Since 2011, several labs have been working on robotics technology middleware and a software framework for robot software development, better known as Robot Operating Systems (ROS) that implement simulation solutions for Multi Open Robots Simulator Engine (MORSE). MORSE is an open-source project rendering robots in a 3D environment. It is said to be a versatile simulator for academic robotics and was born at LAAS-CNRS, a public French laboratory specialized in robotics.
This is a project driven by an active community of users and developers. It has been in the development process only for a few years and, in this time, there have been added features, reported bugs and submitted patches (as shown here). The new version, MORSE 1.0, has been finally released. The goal was to build a realistic simulator for complex robots; it is being developed to be used in both research and teaching.
The simulation environment is extremely realistic but also adaptable to the needs of the researchers that are using it. It is, in fact, able to handle several robots at once, but it is also scalable. A particularly interesting feature is the human-robot interaction (HRI) simulation: Users can navigate the scene and act in a first-person perspective while interacting with the robots.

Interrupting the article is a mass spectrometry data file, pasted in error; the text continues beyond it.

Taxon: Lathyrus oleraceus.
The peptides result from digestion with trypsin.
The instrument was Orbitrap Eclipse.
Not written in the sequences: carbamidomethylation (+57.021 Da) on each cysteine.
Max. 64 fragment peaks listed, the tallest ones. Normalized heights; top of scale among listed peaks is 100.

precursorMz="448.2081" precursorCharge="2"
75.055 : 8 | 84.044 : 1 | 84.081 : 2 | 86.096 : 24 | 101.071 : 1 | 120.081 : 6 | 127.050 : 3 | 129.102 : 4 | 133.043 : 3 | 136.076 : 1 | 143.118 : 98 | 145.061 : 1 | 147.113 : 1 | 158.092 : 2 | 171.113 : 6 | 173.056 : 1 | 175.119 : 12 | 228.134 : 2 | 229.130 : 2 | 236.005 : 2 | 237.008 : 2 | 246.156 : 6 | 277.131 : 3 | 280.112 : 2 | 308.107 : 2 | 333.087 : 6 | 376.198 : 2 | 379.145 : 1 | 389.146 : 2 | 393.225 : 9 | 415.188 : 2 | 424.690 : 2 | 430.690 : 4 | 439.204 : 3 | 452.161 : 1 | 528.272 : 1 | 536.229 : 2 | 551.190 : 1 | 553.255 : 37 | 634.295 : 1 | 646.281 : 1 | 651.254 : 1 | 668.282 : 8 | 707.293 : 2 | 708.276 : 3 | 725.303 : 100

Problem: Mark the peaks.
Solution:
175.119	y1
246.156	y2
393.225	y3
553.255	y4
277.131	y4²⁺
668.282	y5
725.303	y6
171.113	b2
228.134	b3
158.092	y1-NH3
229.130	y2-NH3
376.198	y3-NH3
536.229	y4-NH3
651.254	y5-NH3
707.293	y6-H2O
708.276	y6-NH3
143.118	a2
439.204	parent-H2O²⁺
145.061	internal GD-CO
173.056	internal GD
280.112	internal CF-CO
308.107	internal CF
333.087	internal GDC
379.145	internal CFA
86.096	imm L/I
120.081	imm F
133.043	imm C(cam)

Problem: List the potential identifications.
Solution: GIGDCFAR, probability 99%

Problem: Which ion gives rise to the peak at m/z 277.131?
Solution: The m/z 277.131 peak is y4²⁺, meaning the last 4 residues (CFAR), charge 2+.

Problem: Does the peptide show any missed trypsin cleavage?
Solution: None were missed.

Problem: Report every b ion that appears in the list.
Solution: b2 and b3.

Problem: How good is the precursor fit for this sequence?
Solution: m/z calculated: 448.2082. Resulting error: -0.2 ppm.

MORSE uses the Python programming language and OpenGL 3D engine. It also uses Blender, a free and open-source 3D computer graphics software product—featuring built-in game engine—to create a realistic representation of the robots as well as carry out the HRI simulation. Blender is used to edit the 3D scenes and its game engine allows true-to-life robots representations.
MORSE is flexible enough to allow the addition of components as needed. It can support 20 classes of sensors (like cameras and scanners) as well as 15 types of actuators. Additional devices can be added by acting on the actual program. MORSE is flexible also in terms of computing environment in which it can be run. In fact, it works on Linux but it can be used, with limitations, on OSX and Windows.
The only limitation of MORSE seems to be the fact that although highly realistic, the environment created is not physically exact; therefore it cannot be trusted when taking measurements or performing other tasks that require exact dimensions, time measurement or interaction with physical robots.
Edited by Rachel Ramsey